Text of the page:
DO Oh, they, most of it they made. Of course back in the early, earliest of my memory, the grapes came in from, ca~l ~ lots from California and one of my common ways of having fun was during the grap~ season and other kids too, weld go down and watch these cars coming in and, down in Depot Square, they were opened up there 3t Depot Square. This was when they were still using horses and express wagons to do the carrying and they would come and what they did you s~e, the Italians would join up together and have a whole carload come and then theyld take ten boxes or ten barrels or ten this or ten that of grapes and then these carriers, freighters there with the horses and express wagons they would do the delivering because there was no other way to do it. Then just before prohibition, that was had pretty much changed to receiving the stuff in barrel form, all made, th~ wine all made. But grappa which was the real, real distilled liquor, they, the Italians would get four or five runs of the, of the grapes and to makp. wine and then all of those hulls and seeds and everything that was left became the mixture which was distilled and the alcohol was distilled from that. They made, many of them made their own distilleries which would consist of a, of an old metal wash basin and some of the, some of the Italian women became v~ry proficient at giving dinners to a group of people at which they would serve wine and live been to, I went to a number of those back when it was illegal during prohibition and you, live met many, many prominent American Vermonters from Montpelier and Barre there at the dinner. They were good, oh they were marvelous cooks. But of course they wp.nt as much for the wine as they did for the food you s~e bec~use that was the only way to get it.

MK Huh. So they would, the women would support their families by selling liquor?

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DO By, by selling retail. You s~e, people would come to the home and they sold it both in bottl~s and but more, more import~ntly it was drank on the premises because the. have an int·~resting story in one, one of my books that. You haven't seen my books probably have you? 1 1 11 loan you a couple of them if you'd like.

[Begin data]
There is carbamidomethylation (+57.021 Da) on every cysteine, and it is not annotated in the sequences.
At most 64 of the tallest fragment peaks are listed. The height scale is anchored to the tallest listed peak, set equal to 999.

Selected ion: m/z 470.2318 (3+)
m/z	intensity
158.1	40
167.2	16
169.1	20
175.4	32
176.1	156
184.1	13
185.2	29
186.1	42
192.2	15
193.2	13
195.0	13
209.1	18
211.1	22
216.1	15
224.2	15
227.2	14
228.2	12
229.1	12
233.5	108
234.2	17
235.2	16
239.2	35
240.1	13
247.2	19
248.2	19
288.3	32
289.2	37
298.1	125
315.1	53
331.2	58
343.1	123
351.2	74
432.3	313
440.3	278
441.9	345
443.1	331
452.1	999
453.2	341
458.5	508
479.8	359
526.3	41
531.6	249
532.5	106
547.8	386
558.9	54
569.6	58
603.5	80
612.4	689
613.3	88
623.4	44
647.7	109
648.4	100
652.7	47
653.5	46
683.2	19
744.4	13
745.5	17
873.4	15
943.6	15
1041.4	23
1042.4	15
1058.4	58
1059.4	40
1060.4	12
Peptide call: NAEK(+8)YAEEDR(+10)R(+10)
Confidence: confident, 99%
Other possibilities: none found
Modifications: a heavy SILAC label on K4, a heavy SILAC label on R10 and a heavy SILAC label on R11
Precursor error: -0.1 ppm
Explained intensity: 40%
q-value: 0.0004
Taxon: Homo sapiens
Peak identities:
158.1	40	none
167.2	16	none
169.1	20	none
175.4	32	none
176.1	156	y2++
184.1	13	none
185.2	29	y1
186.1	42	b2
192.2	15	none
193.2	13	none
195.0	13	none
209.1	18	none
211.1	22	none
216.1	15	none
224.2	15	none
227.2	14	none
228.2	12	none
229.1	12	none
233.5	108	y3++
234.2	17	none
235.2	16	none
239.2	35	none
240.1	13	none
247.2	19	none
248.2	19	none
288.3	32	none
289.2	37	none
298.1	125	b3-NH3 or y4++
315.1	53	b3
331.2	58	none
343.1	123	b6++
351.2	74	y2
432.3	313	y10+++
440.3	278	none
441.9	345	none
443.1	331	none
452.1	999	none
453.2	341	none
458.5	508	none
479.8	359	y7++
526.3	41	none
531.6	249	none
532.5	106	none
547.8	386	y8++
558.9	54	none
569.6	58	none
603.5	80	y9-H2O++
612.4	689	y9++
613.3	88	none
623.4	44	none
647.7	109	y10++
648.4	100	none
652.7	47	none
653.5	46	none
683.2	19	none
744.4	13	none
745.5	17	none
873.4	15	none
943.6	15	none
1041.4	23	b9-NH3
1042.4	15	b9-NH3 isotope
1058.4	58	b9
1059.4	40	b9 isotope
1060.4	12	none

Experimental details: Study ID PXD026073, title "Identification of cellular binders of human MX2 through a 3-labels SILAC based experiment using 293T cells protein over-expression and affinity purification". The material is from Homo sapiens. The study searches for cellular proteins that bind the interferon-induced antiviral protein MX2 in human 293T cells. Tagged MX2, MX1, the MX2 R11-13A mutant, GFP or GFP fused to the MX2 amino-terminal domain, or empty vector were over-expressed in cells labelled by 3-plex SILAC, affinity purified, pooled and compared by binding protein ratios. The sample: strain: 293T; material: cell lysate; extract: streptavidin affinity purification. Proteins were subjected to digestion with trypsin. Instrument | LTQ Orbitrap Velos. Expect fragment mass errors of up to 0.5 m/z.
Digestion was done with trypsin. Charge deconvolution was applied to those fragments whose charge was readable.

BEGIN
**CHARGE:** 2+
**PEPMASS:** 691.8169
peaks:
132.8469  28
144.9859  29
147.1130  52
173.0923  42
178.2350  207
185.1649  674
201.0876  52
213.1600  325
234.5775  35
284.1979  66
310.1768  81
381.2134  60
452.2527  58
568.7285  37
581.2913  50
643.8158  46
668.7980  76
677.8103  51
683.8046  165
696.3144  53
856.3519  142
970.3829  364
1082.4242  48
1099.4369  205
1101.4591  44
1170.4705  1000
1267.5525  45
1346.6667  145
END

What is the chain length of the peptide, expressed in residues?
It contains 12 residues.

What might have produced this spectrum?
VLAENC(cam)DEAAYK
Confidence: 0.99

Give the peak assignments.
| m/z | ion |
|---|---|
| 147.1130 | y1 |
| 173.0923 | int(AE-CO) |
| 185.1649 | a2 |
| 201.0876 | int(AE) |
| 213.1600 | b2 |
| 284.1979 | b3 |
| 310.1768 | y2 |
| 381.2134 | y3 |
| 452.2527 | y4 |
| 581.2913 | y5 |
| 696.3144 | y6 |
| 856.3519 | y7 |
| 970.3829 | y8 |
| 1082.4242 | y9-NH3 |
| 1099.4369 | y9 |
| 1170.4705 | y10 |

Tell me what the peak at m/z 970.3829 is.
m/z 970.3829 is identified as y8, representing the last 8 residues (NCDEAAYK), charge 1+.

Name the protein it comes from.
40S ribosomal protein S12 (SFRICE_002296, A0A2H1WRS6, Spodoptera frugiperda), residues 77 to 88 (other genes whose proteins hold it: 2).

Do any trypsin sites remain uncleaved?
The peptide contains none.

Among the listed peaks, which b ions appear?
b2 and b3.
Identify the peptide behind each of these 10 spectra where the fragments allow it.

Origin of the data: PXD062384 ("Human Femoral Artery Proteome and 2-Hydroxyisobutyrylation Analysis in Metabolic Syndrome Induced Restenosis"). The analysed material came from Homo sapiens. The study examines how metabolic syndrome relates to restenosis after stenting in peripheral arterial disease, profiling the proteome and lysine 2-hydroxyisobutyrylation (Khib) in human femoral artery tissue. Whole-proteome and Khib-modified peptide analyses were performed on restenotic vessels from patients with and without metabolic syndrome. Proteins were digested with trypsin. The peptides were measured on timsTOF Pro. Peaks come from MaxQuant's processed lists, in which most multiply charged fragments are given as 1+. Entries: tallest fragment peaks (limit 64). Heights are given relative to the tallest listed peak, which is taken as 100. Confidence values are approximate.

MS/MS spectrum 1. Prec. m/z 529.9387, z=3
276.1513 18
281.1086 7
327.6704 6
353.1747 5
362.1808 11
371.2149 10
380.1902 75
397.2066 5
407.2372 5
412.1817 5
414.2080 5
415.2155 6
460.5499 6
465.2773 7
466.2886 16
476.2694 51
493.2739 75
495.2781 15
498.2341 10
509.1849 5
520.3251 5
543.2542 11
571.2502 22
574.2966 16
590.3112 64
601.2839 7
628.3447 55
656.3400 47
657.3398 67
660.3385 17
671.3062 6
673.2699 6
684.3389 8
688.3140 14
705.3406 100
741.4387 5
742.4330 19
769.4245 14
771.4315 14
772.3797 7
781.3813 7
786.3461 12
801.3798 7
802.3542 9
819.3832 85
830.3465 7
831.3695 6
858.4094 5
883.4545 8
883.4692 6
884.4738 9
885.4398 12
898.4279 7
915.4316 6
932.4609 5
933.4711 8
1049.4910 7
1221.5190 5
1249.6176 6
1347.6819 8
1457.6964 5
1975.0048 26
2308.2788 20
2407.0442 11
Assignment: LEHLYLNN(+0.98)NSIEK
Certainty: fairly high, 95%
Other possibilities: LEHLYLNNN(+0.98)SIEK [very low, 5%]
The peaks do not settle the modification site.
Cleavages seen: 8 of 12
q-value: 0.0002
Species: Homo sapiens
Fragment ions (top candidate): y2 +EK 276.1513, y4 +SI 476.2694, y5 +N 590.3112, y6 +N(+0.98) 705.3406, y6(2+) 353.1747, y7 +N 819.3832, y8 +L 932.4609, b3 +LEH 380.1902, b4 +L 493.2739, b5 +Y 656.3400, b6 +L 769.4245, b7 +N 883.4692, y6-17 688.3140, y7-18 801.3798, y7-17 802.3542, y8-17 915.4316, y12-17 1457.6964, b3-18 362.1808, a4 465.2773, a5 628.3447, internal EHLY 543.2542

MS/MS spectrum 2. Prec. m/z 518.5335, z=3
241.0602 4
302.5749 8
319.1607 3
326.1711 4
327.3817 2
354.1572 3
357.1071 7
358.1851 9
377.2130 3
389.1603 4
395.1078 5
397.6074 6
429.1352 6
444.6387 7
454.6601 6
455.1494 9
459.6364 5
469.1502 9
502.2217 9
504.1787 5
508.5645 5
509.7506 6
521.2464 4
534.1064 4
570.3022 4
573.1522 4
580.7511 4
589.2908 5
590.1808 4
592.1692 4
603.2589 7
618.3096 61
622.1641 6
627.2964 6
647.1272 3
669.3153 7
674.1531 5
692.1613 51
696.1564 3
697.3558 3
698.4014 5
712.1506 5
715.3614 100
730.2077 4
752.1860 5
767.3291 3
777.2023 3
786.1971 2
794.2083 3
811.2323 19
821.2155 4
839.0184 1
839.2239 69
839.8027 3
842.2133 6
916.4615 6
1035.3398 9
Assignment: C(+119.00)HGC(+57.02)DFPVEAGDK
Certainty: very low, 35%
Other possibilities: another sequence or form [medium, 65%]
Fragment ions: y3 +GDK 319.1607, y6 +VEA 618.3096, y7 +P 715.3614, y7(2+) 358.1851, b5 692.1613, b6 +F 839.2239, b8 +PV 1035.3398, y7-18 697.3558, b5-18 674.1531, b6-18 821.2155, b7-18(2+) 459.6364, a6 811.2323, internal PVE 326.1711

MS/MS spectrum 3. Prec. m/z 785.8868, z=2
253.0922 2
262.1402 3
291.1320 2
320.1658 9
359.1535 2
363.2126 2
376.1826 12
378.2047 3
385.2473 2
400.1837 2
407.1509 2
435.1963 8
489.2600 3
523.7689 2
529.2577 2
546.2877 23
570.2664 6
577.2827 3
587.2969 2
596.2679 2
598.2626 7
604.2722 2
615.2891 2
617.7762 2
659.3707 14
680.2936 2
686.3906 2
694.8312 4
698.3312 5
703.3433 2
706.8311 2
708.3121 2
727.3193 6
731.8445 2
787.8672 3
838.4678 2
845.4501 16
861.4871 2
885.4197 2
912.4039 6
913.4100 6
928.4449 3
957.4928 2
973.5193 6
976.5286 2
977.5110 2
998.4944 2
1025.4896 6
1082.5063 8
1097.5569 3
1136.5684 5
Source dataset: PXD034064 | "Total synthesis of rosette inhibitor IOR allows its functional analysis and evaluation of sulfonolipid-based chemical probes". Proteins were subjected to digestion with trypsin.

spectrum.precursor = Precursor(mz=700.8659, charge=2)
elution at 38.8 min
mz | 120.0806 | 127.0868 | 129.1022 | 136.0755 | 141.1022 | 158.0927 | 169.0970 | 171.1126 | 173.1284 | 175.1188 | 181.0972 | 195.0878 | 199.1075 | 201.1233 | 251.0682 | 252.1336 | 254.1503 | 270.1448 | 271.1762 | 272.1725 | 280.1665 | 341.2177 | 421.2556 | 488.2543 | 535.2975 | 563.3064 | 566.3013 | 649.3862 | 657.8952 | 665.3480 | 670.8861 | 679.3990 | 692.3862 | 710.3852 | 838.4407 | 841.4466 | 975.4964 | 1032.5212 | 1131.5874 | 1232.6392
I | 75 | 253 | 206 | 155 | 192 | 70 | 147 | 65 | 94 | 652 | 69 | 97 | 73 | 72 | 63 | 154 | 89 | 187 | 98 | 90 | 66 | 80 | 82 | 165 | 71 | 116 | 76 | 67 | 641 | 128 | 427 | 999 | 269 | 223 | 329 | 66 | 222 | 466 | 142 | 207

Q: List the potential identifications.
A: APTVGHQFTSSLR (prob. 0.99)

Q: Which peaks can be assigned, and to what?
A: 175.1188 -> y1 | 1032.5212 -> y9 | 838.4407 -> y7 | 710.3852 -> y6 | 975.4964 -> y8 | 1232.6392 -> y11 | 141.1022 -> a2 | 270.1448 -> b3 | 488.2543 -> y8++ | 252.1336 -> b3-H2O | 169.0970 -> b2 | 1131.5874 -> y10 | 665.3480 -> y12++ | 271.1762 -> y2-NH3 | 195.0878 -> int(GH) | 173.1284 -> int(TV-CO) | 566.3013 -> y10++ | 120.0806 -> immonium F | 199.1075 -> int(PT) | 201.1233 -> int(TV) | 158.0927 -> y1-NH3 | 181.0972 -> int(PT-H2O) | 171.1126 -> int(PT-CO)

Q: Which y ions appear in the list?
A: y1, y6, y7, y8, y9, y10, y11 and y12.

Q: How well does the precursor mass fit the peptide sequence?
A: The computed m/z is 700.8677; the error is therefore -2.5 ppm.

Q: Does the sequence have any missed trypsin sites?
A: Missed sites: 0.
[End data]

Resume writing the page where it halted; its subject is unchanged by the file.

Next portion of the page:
MK Yp.s.

DO If I can find them.

MK Oh, thank you very muc~. Yea, this is tp.rrific.

DO That book has done over 100,000 already.

MK Has it really? That's wonderful.

DO People like humor. That's .•.

MK rim sure.

DO Yea.

MK Sure they do. That's great. Well this is wonderfu • Thank you very much. I wanted to ask you . ..,J .. , -....) \-4L 01.. ~l~II want to ask you if I can 53me back ye~ again and keep ~~~ ? (LAUGHING) But~ could you glV~ me your impressions of Barre during the depression. Row hard hit was Barre?

DO Very hard hit. I happen to believe that welre going to have another one. I don't know when. I hope it wonlt be as severe as that, but 311 the evidence will point in thp. direction of its bp.ing worse. I was practicing law of course at the time and the foreclosur~ of homes and you sp.e what happened at that, back at that time we had larger homes by large than we have now, so people that had gone to young people, young coupl~s who had, who had gone to Connecticut, Massachus~tts, Rhode Island, other places, to pursue a life career of some kind, they were harder hit than our Vermont0rs to begin with. They began to flock back here. They had a place to go to Mom and pops you know because there was room and something they could do around town thjt wouldn't earn a real living but they could, they could get by. We aren't going to hav~ that now, with these, with first number one a lack of housing, number two th~, how most homp.s now are so much smaller than they were back in those days. Furthermore, back at that time, we didn't have Jny national debt to speak of and today with a national debt we've got now, therp. isn't, the cost of, even if you could get anybody lo buy a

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government bond, once we get a bad depression, it's going to be fantastic and it's going to be the Sdme thing all over again I'm afraid. There are a lot of people that think I'm wrong. Oh, I hope they'r~ right because it was, it was bad. There were people just out of jobs and it was, it was the traumatic effect upon these young couples that had l~ft Vermont and found employment in factories of various kinds and oth~r jobs that were created as the economy had boomed before and the way of life that they had come to pxpect and enjoy, all of a sudden it just blew up in their face and they, they b~came sort of dependent upon their mothers and fathers. And a lot of the older people that were very self-reliant, but didn't have very much except their own home, had a mortgage on that and a lot of thos~ homes were, were foreclosed during that period. Although of course the, a lot of the banks had sense enough to know you couldn't do much with one after you, after you got it back so, but it was, I mean the, it was a subtle thing in a way. I mean there wasn't anybody dying in the strepts and that sort of thing and everybody could find something to do. They could mow somebod~'s